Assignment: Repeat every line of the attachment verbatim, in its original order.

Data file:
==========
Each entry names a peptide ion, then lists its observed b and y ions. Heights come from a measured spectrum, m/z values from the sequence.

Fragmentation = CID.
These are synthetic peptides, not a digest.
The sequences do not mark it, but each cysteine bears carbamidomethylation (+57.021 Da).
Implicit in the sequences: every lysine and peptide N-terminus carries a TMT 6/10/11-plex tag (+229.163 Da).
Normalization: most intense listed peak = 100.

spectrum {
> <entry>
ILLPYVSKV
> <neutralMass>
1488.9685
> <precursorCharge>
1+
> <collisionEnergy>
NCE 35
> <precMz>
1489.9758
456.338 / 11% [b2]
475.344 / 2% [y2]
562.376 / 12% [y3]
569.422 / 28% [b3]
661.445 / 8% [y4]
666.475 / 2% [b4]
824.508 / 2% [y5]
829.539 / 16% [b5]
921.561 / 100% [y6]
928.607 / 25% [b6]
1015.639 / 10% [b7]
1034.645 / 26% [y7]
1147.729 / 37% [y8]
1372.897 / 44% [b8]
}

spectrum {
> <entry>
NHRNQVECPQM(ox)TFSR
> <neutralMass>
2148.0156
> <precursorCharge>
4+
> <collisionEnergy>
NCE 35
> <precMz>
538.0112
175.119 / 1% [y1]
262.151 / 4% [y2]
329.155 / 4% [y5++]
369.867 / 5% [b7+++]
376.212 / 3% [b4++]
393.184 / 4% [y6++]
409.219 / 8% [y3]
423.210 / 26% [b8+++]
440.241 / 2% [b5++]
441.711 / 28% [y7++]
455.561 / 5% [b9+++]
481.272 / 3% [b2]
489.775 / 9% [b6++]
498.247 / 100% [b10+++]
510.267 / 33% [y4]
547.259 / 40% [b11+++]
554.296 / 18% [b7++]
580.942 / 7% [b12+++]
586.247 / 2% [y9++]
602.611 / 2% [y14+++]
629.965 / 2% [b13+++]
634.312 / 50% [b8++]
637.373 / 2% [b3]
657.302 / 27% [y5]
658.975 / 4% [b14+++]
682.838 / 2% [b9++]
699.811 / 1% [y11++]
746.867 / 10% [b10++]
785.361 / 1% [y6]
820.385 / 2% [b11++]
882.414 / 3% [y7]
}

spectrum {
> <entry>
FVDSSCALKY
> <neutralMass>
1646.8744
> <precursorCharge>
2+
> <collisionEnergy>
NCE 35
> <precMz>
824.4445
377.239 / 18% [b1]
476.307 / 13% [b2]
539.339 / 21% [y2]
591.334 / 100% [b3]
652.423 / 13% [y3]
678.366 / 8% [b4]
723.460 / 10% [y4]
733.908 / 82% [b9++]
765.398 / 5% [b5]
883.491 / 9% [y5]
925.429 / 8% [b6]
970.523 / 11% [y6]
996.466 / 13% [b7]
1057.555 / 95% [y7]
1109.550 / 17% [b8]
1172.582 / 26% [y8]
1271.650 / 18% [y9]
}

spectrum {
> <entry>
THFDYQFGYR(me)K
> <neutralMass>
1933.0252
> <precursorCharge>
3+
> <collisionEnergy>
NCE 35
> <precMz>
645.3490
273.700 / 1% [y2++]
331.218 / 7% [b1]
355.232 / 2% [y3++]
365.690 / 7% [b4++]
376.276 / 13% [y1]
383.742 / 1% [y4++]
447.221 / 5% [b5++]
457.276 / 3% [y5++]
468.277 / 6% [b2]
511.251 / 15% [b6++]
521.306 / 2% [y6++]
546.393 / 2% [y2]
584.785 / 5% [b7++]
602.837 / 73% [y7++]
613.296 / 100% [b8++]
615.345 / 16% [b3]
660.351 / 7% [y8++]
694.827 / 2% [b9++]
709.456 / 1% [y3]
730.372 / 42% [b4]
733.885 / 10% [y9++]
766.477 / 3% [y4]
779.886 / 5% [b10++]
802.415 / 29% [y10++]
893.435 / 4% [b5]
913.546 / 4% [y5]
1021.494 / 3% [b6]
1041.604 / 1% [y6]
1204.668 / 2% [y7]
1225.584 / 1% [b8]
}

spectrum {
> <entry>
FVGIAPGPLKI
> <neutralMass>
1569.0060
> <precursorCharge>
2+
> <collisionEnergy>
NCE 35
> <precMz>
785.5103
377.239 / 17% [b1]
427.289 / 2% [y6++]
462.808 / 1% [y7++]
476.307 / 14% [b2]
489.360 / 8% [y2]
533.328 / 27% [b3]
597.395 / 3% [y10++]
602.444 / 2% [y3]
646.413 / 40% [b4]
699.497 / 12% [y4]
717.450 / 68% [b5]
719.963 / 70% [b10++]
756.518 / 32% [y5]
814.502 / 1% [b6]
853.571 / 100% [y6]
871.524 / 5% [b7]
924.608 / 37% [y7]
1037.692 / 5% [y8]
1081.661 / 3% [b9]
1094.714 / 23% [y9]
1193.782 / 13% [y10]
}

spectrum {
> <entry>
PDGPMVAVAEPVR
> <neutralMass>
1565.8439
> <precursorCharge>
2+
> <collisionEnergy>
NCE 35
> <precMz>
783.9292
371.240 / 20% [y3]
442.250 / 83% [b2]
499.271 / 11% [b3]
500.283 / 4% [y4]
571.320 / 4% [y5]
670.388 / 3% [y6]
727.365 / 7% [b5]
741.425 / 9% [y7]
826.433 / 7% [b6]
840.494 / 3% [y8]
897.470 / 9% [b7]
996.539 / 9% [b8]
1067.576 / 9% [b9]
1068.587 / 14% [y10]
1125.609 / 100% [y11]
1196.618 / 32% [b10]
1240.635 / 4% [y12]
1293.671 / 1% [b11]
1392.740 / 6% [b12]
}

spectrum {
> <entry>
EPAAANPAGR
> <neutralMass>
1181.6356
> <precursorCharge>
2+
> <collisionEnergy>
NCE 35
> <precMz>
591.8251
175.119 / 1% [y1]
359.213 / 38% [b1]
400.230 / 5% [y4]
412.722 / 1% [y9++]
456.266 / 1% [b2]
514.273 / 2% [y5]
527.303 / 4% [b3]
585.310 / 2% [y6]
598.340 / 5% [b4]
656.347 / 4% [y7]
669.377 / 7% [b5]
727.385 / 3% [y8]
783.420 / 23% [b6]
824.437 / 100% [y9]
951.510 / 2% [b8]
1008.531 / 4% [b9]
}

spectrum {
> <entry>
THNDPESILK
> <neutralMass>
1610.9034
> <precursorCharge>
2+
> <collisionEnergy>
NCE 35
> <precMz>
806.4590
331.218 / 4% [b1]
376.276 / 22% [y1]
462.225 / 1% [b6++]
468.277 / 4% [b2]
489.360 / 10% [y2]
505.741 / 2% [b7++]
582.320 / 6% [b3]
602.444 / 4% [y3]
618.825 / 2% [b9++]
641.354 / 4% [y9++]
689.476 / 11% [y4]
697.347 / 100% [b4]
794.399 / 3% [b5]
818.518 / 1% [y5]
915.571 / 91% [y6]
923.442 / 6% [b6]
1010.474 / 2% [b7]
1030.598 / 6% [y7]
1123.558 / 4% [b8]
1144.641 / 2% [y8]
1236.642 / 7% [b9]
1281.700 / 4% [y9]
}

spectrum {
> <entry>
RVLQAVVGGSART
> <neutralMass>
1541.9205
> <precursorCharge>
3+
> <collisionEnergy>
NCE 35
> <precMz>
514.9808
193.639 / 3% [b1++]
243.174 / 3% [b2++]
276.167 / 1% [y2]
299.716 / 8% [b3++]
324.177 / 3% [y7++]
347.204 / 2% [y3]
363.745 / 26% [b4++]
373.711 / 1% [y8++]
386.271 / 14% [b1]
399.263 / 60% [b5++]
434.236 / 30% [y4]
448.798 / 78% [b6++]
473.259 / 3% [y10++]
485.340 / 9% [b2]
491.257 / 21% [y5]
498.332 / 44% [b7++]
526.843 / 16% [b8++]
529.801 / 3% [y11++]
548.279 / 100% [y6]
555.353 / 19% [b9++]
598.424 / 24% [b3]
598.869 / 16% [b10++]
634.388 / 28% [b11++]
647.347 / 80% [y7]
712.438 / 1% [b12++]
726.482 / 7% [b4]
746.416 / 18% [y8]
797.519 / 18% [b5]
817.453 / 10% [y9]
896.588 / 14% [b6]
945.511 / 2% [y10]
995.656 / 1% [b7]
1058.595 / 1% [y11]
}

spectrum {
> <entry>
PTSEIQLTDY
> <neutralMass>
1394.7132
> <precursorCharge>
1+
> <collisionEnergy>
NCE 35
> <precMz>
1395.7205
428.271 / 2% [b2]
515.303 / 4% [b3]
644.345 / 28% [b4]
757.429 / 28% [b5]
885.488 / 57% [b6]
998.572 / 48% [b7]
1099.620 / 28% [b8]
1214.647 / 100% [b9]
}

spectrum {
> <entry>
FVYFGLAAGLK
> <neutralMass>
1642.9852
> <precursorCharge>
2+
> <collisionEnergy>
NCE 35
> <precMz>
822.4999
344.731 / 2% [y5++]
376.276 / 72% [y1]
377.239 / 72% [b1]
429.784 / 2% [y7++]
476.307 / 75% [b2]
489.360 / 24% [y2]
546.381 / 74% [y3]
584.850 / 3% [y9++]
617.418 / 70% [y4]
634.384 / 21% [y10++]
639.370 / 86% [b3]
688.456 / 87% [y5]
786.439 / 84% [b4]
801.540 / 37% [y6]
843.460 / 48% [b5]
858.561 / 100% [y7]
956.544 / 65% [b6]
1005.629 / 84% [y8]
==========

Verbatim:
Each entry names a peptide ion, then lists its observed b and y ions. Heights come from a measured spectrum, m/z values from the sequence.

Fragmentation = CID.
These are synthetic peptides, not a digest.
The sequences do not mark it, but each cysteine bears carbamidomethylation (+57.021 Da).
Implicit in the sequences: every lysine and peptide N-terminus carries a TMT 6/10/11-plex tag (+229.163 Da).
Normalization: most intense listed peak = 100.

spectrum {
> <entry>
ILLPYVSKV
> <neutralMass>
1488.9685
> <precursorCharge>
1+
> <collisionEnergy>
NCE 35
> <precMz>
1489.9758
456.338 / 11% [b2]
475.344 / 2% [y2]
562.376 / 12% [y3]
569.422 / 28% [b3]
661.445 / 8% [y4]
666.475 / 2% [b4]
824.508 / 2% [y5]
829.539 / 16% [b5]
921.561 / 100% [y6]
928.607 / 25% [b6]
1015.639 / 10% [b7]
1034.645 / 26% [y7]
1147.729 / 37% [y8]
1372.897 / 44% [b8]
}

spectrum {
> <entry>
NHRNQVECPQM(ox)TFSR
> <neutralMass>
2148.0156
> <precursorCharge>
4+
> <collisionEnergy>
NCE 35
> <precMz>
538.0112
175.119 / 1% [y1]
262.151 / 4% [y2]
329.155 / 4% [y5++]
369.867 / 5% [b7+++]
376.212 / 3% [b4++]
393.184 / 4% [y6++]
409.219 / 8% [y3]
423.210 / 26% [b8+++]
440.241 / 2% [b5++]
441.711 / 28% [y7++]
455.561 / 5% [b9+++]
481.272 / 3% [b2]
489.775 / 9% [b6++]
498.247 / 100% [b10+++]
510.267 / 33% [y4]
547.259 / 40% [b11+++]
554.296 / 18% [b7++]
580.942 / 7% [b12+++]
586.247 / 2% [y9++]
602.611 / 2% [y14+++]
629.965 / 2% [b13+++]
634.312 / 50% [b8++]
637.373 / 2% [b3]
657.302 / 27% [y5]
658.975 / 4% [b14+++]
682.838 / 2% [b9++]
699.811 / 1% [y11++]
746.867 / 10% [b10++]
785.361 / 1% [y6]
820.385 / 2% [b11++]
882.414 / 3% [y7]
}

spectrum {
> <entry>
FVDSSCALKY
> <neutralMass>
1646.8744
> <precursorCharge>
2+
> <collisionEnergy>
NCE 35
> <precMz>
824.4445
377.239 / 18% [b1]
476.307 / 13% [b2]
539.339 / 21% [y2]
591.334 / 100% [b3]
652.423 / 13% [y3]
678.366 / 8% [b4]
723.460 / 10% [y4]
733.908 / 82% [b9++]
765.398 / 5% [b5]
883.491 / 9% [y5]
925.429 / 8% [b6]
970.523 / 11% [y6]
996.466 / 13% [b7]
1057.555 / 95% [y7]
1109.550 / 17% [b8]
1172.582 / 26% [y8]
1271.650 / 18% [y9]
}

spectrum {
> <entry>
THFDYQFGYR(me)K
> <neutralMass>
1933.0252
> <precursorCharge>
3+
> <collisionEnergy>
NCE 35
> <precMz>
645.3490
273.700 / 1% [y2++]
331.218 / 7% [b1]
355.232 / 2% [y3++]
365.690 / 7% [b4++]
376.276 / 13% [y1]
383.742 / 1% [y4++]
447.221 / 5% [b5++]
457.276 / 3% [y5++]
468.277 / 6% [b2]
511.251 / 15% [b6++]
521.306 / 2% [y6++]
546.393 / 2% [y2]
584.785 / 5% [b7++]
602.837 / 73% [y7++]
613.296 / 100% [b8++]
615.345 / 16% [b3]
660.351 / 7% [y8++]
694.827 / 2% [b9++]
709.456 / 1% [y3]
730.372 / 42% [b4]
733.885 / 10% [y9++]
766.477 / 3% [y4]
779.886 / 5% [b10++]
802.415 / 29% [y10++]
893.435 / 4% [b5]
913.546 / 4% [y5]
1021.494 / 3% [b6]
1041.604 / 1% [y6]
1204.668 / 2% [y7]
1225.584 / 1% [b8]
}

spectrum {
> <entry>
FVGIAPGPLKI
> <neutralMass>
1569.0060
> <precursorCharge>
2+
> <collisionEnergy>
NCE 35
> <precMz>
785.5103
377.239 / 17% [b1]
427.289 / 2% [y6++]
462.808 / 1% [y7++]
476.307 / 14% [b2]
489.360 / 8% [y2]
533.328 / 27% [b3]
597.395 / 3% [y10++]
602.444 / 2% [y3]
646.413 / 40% [b4]
699.497 / 12% [y4]
717.450 / 68% [b5]
719.963 / 70% [b10++]
756.518 / 32% [y5]
814.502 / 1% [b6]
853.571 / 100% [y6]
871.524 / 5% [b7]
924.608 / 37% [y7]
1037.692 / 5% [y8]
1081.661 / 3% [b9]
1094.714 / 23% [y9]
1193.782 / 13% [y10]
}

spectrum {
> <entry>
PDGPMVAVAEPVR
> <neutralMass>
1565.8439
> <precursorCharge>
2+
> <collisionEnergy>
NCE 35
> <precMz>
783.9292
371.240 / 20% [y3]
442.250 / 83% [b2]
499.271 / 11% [b3]
500.283 / 4% [y4]
571.320 / 4% [y5]
670.388 / 3% [y6]
727.365 / 7% [b5]
741.425 / 9% [y7]
826.433 / 7% [b6]
840.494 / 3% [y8]
897.470 / 9% [b7]
996.539 / 9% [b8]
1067.576 / 9% [b9]
1068.587 / 14% [y10]
1125.609 / 100% [y11]
1196.618 / 32% [b10]
1240.635 / 4% [y12]
1293.671 / 1% [b11]
1392.740 / 6% [b12]
}

spectrum {
> <entry>
EPAAANPAGR
> <neutralMass>
1181.6356
> <precursorCharge>
2+
> <collisionEnergy>
NCE 35
> <precMz>
591.8251
175.119 / 1% [y1]
359.213 / 38% [b1]
400.230 / 5% [y4]
412.722 / 1% [y9++]
456.266 / 1% [b2]
514.273 / 2% [y5]
527.303 / 4% [b3]
585.310 / 2% [y6]
598.340 / 5% [b4]
656.347 / 4% [y7]
669.377 / 7% [b5]
727.385 / 3% [y8]
783.420 / 23% [b6]
824.437 / 100% [y9]
951.510 / 2% [b8]
1008.531 / 4% [b9]
}

spectrum {
> <entry>
THNDPESILK
> <neutralMass>
1610.9034
> <precursorCharge>
2+
> <collisionEnergy>
NCE 35
> <precMz>
806.4590
331.218 / 4% [b1]
376.276 / 22% [y1]
462.225 / 1% [b6++]
468.277 / 4% [b2]
489.360 / 10% [y2]
505.741 / 2% [b7++]
582.320 / 6% [b3]
602.444 / 4% [y3]
618.825 / 2% [b9++]
641.354 / 4% [y9++]
689.476 / 11% [y4]
697.347 / 100% [b4]
794.399 / 3% [b5]
818.518 / 1% [y5]
915.571 / 91% [y6]
923.442 / 6% [b6]
1010.474 / 2% [b7]
1030.598 / 6% [y7]
1123.558 / 4% [b8]
1144.641 / 2% [y8]
1236.642 / 7% [b9]
1281.700 / 4% [y9]
}

spectrum {
> <entry>
RVLQAVVGGSART
> <neutralMass>
1541.9205
> <precursorCharge>
3+
> <collisionEnergy>
NCE 35
> <precMz>
514.9808
193.639 / 3% [b1++]
243.174 / 3% [b2++]
276.167 / 1% [y2]
299.716 / 8% [b3++]
324.177 / 3% [y7++]
347.204 / 2% [y3]
363.745 / 26% [b4++]
373.711 / 1% [y8++]
386.271 / 14% [b1]
399.263 / 60% [b5++]
434.236 / 30% [y4]
448.798 / 78% [b6++]
473.259 / 3% [y10++]
485.340 / 9% [b2]
491.257 / 21% [y5]
498.332 / 44% [b7++]
526.843 / 16% [b8++]
529.801 / 3% [y11++]
548.279 / 100% [y6]
555.353 / 19% [b9++]
598.424 / 24% [b3]
598.869 / 16% [b10++]
634.388 / 28% [b11++]
647.347 / 80% [y7]
712.438 / 1% [b12++]
726.482 / 7% [b4]
746.416 / 18% [y8]
797.519 / 18% [b5]
817.453 / 10% [y9]
896.588 / 14% [b6]
945.511 / 2% [y10]
995.656 / 1% [b7]
1058.595 / 1% [y11]
}

spectrum {
> <entry>
PTSEIQLTDY
> <neutralMass>
1394.7132
> <precursorCharge>
1+
> <collisionEnergy>
NCE 35
> <precMz>
1395.7205
428.271 / 2% [b2]
515.303 / 4% [b3]
644.345 / 28% [b4]
757.429 / 28% [b5]
885.488 / 57% [b6]
998.572 / 48% [b7]
1099.620 / 28% [b8]
1214.647 / 100% [b9]
}

spectrum {
> <entry>
FVYFGLAAGLK
> <neutralMass>
1642.9852
> <precursorCharge>
2+
> <collisionEnergy>
NCE 35
> <precMz>
822.4999
344.731 / 2% [y5++]
376.276 / 72% [y1]
377.239 / 72% [b1]
429.784 / 2% [y7++]
476.307 / 75% [b2]
489.360 / 24% [y2]
546.381 / 74% [y3]
584.850 / 3% [y9++]
617.418 / 70% [y4]
634.384 / 21% [y10++]
639.370 / 86% [b3]
688.456 / 87% [y5]
786.439 / 84% [b4]
801.540 / 37% [y6]
843.460 / 48% [b5]
858.561 / 100% [y7]
956.544 / 65% [b6]
1005.629 / 84% [y8]